Dream Life

An Experimental Memoir

J. Allan Hobson's scientific experimentation began in childhood, with a soot-filled investigation into the capacity of a chimney to admit Santa Claus. (He discovered that even with the damper open the chimney was far too narrow.) Hobson’s life as an experimentalist has continued through a pioneering career devoted to aligning psychology and biology and to investigating the relationship of dreaming and consciousness. In Dream Life, Hobson conducts an experimental investigation into his life and work.

Hobson charts his developing consciousness through a vividly imagined conception (in October of 1932), birth, and babyhood, offering a theory about "protoconsciousness" in fetuses and infants. He recounts his youthful zeal for scientific discovery, his early sexual experimentation, and his education. He describes taking on the entrenched Freudians at Harvard Medical School in the 1950s, as a maverick psychiatrist who wanted to replace psychoanalysis with biological science. He describes his further studies, his marriages and love affairs, his travels, and what he learned about the brain from his whiplash-induced amnesia after a 1963 automobile accident and from his "brain death" after a stroke in 2001. Through it all, Hobson uses his life as the ultimate case study for his theory that REM sleep provides a test pattern that allows the brain to develop "offline." Dreams—most intense in REM sleep, when the brain is active—need no Freudian-style decoding, he says. Dreaming is a glorious mental state, to be enjoyed and studied for what it tells us about consciousness.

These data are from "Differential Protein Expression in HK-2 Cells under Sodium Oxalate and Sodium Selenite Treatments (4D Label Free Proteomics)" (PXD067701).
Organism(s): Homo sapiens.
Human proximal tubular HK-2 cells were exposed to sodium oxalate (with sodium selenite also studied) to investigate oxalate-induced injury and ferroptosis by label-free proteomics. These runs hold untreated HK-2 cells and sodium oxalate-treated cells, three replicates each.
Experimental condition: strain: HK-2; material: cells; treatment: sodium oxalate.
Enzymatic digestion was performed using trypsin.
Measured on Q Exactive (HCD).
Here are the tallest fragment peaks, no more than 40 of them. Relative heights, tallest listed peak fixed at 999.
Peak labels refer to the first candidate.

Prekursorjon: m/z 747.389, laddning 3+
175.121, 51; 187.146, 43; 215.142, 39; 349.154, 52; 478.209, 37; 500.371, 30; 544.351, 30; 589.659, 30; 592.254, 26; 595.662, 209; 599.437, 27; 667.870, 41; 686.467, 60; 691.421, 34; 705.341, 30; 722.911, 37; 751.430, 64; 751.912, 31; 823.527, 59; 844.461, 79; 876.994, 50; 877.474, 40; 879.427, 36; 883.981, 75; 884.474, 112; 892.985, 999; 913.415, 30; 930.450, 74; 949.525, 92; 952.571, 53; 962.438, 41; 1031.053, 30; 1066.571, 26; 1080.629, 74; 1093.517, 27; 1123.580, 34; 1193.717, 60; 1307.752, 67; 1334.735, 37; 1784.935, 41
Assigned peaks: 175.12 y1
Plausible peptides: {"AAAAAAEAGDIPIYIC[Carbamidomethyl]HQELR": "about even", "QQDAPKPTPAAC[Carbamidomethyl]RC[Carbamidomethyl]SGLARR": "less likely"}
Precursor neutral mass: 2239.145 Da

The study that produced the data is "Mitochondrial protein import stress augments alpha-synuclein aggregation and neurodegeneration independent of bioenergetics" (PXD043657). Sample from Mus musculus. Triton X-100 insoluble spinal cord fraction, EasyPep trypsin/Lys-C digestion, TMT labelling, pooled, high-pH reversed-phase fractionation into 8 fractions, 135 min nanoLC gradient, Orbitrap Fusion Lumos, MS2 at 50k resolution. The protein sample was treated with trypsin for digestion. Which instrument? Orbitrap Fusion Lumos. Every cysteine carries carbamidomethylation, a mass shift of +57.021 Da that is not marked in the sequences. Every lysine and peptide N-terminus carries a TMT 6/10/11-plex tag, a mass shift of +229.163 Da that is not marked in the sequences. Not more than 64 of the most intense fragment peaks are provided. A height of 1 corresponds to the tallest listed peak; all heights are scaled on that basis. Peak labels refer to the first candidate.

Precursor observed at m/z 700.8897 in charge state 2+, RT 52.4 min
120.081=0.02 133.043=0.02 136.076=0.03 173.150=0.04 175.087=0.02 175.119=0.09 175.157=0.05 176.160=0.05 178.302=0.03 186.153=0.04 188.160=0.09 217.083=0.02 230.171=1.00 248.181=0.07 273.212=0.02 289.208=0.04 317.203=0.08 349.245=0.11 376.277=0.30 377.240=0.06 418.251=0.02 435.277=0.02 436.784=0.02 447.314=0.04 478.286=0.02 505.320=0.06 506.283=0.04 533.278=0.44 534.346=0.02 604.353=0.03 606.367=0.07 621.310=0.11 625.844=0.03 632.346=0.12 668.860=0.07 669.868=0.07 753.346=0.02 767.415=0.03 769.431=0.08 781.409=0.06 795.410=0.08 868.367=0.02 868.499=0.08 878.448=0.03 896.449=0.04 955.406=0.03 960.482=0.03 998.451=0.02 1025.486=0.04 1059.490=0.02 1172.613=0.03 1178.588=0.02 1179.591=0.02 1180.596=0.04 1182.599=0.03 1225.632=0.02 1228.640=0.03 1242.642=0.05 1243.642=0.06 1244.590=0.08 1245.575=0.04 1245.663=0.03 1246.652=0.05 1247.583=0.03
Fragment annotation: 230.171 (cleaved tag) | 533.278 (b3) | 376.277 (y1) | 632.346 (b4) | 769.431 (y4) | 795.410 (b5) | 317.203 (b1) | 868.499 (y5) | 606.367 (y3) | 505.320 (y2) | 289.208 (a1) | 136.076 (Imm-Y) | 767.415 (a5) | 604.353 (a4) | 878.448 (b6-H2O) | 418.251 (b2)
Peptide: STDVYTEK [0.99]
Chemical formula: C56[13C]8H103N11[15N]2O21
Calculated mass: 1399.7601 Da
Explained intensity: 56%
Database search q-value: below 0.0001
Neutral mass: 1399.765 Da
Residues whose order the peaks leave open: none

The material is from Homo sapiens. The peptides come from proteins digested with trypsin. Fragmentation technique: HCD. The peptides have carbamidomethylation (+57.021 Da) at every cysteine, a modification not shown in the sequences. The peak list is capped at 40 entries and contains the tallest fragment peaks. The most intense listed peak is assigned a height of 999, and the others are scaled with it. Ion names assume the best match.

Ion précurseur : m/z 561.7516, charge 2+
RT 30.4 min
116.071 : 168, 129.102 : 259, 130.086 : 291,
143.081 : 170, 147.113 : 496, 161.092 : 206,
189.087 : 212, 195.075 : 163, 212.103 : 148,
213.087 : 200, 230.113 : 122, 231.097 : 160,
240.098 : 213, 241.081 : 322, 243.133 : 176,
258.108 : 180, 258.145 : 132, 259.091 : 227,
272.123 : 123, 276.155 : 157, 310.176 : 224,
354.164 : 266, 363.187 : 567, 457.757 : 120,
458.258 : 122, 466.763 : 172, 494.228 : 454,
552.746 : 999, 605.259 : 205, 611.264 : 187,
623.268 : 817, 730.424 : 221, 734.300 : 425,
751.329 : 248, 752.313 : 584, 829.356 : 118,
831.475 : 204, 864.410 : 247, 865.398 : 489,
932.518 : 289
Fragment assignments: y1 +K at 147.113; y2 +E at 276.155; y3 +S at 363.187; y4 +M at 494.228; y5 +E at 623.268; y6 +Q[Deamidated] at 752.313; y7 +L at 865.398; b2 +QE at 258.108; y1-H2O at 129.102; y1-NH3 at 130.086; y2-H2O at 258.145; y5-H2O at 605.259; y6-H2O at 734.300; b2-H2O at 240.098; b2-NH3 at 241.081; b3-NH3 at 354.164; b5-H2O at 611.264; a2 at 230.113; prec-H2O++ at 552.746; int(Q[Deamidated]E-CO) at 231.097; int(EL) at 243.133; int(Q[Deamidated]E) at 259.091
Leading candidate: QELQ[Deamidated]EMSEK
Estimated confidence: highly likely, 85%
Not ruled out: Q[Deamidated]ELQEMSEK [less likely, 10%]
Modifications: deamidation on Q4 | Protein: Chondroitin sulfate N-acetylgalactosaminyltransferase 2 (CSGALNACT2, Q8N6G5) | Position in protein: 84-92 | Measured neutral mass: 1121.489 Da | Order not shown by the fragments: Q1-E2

Table of Contents

  1. Preface
  2. I. Biologically Speaking: An Experimental Autobiography
  3. 1. Brain Birth: A Non-Immaculate Conception
  4. 2. Brain Growth: The Illusion and the Reality of Being
  5. 3. Brain State: A Self-Organizing Process
  6. II. My Experimental Nature
  7. 4. The Genesis of My Experimentalism
  8. 5. Marginal Modes of Being
  9. 6. Experimental Social Structures
  10. III. The Nature of My Experiments
  11. 7. Psychoanalysis as Thesis
  12. 8. Brain Science as Antithesis
  13. 9. Cognitive Neuroscience as Synthesis
  14. IV. Experiments of Nature
  15. 10. Brain Shock
  16. 11. Brain Death
  17. 12. Heart Failure
  18. 13. Back Ache
  19. 14. Sleep Strangulation
  20. V. Implications of My Work
  21. 15. Philosophical Implications
  22. 16. Scientific Implications
  23. 17. Dream Science and the Humanities
  24. 18. Functional Conclusions
  25. Bibliography
  26. Index